Thanks for taking the time to stop by and for continuing to host this interesting meme 🙂

  • Who knew there was a word for the study of crayfish?! And thanks for the thorough description of psychopomp – I would have blown it off as some kind of new hip term the teens are using. Far from it, apparently!

    • Hi Julia,

      Actually, I just noticed another new word in that quote about the psychopomp – ‘gueng si’, which is the Cantonese translation of the Chinese ‘Jiangshi’ …

      “A jiangshi, also known as a Chinese “hopping” vampire, ghost, or zombie, is a type of reanimated corpse in Chinese legends and folklore.”

      This is definitely reading material which is well outside of my area of comprehension or interest!

      Thanks for visiting today, I always value your time and comments 🙂

  • All new words to me! And despite knowing crawdad, crawfish, crayfish, and mudbug are all interchangeable terms for the same creature, I had no idea there was word for the study of them.

    Good job on stumping us this week!

    • Hi Kelly,

      There you go again … I knew all the *c* words, but ‘mudbug’ …. really! 🙂

      I do often wonder who thinks up all these job titles and do we really need them all?

      Would the world suddenly come to an end if no-one studied crayfish and if there has to be an astacologist, why can’t they earn their money and study a few more species of water and pond life, to make the job worthwhile?

      Thanks for drawing my attention to the word in the first place. Fellow bloggers have taken centre stage this week, for which I am grateful 🙂

    • Hi Mary Ann,

      I can’t believe just how many new words I come across, in both my reading and exposure to other regular media streams.

      Even when visiting the blogs of the various contributors to WWW, whilst I may know some of the great words which are thrown into the mix, there is always something new to learn and be amazed at.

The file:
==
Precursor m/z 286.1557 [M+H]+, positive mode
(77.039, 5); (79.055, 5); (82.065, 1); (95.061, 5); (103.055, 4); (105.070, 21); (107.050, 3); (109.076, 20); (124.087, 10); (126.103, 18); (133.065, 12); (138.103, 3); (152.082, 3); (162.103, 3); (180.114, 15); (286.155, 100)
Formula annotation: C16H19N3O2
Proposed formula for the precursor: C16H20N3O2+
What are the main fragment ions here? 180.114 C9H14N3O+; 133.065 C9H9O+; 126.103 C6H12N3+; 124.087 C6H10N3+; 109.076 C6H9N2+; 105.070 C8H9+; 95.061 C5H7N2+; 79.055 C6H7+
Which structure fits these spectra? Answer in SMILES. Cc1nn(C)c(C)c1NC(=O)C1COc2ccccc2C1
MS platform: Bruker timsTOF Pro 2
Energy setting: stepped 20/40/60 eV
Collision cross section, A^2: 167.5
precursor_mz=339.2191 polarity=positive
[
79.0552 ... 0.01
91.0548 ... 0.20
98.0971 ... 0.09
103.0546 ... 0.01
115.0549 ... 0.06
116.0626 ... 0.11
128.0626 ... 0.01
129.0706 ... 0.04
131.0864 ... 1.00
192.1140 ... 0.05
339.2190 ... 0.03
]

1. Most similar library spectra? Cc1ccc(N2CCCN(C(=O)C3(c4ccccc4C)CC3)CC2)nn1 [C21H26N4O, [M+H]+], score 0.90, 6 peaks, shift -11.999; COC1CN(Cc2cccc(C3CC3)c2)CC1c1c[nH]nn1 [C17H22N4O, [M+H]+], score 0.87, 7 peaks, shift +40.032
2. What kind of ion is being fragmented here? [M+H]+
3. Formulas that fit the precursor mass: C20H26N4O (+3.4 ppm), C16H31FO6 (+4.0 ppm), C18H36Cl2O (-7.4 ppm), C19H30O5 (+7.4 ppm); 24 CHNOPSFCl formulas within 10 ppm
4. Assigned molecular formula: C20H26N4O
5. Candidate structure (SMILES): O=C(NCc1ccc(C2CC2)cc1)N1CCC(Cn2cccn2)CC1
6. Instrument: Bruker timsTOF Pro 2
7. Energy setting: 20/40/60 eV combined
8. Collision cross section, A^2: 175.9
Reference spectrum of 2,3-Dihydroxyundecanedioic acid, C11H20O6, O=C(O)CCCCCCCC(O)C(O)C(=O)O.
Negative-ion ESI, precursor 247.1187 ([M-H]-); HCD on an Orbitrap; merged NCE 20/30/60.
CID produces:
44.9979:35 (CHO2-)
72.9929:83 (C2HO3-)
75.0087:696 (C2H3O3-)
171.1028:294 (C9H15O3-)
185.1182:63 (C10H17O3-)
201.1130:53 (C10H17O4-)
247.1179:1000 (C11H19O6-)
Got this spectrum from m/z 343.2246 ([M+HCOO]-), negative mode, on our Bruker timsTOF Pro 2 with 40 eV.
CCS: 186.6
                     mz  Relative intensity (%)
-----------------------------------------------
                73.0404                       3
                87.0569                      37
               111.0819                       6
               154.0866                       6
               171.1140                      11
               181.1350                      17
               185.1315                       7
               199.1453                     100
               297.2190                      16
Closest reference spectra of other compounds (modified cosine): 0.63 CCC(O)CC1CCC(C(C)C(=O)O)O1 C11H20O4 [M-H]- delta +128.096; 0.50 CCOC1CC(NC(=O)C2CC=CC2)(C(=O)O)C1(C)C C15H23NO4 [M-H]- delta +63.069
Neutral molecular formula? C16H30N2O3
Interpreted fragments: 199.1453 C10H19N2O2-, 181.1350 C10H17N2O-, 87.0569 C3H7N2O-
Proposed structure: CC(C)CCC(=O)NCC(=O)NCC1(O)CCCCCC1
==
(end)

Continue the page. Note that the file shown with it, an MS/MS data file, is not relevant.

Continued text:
Thanks for taking the time to check out my words this time 🙂

  • Definitely my favourite word this week – psychopomp.

    Like Kathy not a word I would have guessed the meaning of. I was somehow thinking it might refer to someone who like to display psychotic tendencies without being a ‘psycho’.

  • Just stumbled upon this post. I love the idea of featuring interesting words from books. I find it fun to look up the meaning behind such words and growing my vocabulary.

    • Hi Chrystal.

      Thanks for taking the time to stop by and comment. I love ‘meeting’ new people and having them visit. It is always good to exchange thoughts 🙂

      There are so many excellent regular memes out there, that it is almost impossible to choose just a few from amongst them, as I would love to have the time to contribute to them all.

      Wondrous Words Wednesday has always been one of my favourites, as I didn’t realise just how many words I didn’t know, when all the time I believed that my vocabulary was quite good!

      Some of my new words come from my reading, which is the literal aim of the meme. However I now always have pen and paper to hand, as I have really started listening to conversations, television programmes etc. and realise just how many new to me words I actually hear and don’t know the meaning of. I must have been ‘tuning them out’ before.

      It would be great to have you take part one of these weeks, full instructions are in the post and kathy is a brilliant host 🙂

    • Hi Nikki,

      As you can see, all of my words this time, were inspired by the posts of fellow bloggers, so it’s not just in my own reading where I come across new to me words.

      These days, I always have pen and paper handy, just in case I get wind of a new word or two on the horizon.

      Wondrous Words Wednesday is one of my favourite memes 🙂

Written by Yvonne